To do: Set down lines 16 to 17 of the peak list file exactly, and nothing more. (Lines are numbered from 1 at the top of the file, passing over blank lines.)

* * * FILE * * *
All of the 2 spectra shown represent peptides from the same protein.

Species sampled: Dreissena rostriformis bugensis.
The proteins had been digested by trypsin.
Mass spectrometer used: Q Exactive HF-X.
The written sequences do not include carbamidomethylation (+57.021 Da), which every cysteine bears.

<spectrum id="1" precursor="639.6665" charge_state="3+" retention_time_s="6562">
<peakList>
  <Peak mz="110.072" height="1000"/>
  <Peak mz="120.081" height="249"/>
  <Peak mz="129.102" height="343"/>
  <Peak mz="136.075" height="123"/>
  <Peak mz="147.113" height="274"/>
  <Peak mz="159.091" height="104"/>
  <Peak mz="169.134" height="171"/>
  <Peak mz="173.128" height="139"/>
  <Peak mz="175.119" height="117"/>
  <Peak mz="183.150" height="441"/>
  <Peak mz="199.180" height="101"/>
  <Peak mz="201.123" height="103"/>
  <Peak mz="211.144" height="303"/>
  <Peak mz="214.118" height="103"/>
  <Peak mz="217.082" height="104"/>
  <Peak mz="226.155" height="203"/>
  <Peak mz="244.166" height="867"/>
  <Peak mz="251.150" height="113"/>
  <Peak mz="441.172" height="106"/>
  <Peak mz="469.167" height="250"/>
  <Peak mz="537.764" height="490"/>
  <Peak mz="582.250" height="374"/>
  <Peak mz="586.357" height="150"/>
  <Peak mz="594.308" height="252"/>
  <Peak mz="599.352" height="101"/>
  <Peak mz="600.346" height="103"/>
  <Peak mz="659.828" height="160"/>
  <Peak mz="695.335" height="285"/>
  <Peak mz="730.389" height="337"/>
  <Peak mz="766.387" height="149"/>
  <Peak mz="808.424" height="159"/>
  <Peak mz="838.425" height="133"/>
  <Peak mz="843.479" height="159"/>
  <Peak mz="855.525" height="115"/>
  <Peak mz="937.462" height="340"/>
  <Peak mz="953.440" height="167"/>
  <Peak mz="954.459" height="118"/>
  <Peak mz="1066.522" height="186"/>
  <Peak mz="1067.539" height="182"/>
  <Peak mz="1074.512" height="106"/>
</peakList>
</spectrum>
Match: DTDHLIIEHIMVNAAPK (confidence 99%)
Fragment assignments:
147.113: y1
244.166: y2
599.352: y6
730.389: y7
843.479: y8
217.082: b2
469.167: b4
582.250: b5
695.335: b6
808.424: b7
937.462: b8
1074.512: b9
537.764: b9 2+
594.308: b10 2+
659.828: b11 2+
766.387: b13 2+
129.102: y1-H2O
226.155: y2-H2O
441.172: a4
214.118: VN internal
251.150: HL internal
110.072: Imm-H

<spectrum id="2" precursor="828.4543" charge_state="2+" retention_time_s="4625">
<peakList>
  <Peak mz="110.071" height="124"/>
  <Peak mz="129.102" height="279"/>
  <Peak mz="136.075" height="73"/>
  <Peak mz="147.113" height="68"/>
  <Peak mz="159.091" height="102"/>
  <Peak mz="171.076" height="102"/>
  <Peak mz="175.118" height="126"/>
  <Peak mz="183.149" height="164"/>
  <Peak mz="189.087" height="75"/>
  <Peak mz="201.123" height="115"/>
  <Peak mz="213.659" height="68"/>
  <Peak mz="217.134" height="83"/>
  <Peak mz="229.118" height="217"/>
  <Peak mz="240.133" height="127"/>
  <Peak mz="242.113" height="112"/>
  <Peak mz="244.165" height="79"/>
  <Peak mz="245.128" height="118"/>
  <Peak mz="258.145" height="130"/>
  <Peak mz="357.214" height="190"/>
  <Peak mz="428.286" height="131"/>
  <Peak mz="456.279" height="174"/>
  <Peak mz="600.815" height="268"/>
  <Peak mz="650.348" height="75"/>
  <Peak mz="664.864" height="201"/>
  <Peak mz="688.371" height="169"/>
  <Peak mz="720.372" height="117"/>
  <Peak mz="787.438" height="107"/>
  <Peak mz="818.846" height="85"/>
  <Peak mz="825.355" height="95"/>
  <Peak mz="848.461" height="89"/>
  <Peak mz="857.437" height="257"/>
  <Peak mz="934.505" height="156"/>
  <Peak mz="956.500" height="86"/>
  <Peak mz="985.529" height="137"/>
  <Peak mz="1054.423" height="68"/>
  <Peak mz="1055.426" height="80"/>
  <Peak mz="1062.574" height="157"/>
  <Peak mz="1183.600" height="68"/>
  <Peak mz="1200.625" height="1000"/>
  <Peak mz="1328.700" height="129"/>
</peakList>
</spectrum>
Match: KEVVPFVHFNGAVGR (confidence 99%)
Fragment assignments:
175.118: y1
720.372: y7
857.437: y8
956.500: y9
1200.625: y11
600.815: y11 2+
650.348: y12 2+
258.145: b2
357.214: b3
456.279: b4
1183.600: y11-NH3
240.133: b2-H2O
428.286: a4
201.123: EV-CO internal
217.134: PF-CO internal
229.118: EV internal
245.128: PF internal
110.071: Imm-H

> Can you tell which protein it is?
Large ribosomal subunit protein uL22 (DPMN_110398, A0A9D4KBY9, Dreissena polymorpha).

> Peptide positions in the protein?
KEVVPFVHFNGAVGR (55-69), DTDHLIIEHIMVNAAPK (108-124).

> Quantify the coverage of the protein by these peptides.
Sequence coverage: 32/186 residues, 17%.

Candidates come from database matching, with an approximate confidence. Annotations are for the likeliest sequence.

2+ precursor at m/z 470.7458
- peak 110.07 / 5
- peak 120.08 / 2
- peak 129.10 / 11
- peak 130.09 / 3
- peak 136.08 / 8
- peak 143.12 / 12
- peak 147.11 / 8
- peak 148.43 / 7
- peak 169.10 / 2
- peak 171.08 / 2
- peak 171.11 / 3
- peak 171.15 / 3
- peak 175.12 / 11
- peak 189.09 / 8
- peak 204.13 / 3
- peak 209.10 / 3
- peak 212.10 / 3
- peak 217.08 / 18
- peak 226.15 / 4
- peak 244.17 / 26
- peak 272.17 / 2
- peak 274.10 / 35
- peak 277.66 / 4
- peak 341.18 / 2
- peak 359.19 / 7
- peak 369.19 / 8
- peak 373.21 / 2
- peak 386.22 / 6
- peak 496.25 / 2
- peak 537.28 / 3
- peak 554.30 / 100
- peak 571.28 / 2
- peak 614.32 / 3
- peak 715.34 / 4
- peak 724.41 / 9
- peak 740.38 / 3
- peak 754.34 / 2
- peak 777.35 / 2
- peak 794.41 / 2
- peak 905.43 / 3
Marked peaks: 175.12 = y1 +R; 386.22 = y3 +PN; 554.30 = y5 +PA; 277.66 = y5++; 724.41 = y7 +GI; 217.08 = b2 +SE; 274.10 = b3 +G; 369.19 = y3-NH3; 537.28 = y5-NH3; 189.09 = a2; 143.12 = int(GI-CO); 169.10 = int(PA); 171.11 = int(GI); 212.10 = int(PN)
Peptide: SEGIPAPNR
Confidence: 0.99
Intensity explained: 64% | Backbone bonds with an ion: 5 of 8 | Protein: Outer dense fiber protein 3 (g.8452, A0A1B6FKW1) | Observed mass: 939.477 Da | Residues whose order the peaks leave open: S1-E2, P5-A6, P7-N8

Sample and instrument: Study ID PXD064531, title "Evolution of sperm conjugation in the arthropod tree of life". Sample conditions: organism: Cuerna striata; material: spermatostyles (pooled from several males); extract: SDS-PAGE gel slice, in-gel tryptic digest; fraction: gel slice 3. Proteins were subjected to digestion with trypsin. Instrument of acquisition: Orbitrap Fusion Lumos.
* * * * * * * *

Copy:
  <Peak mz="175.119" height="117"/>
  <Peak mz="183.150" height="441"/>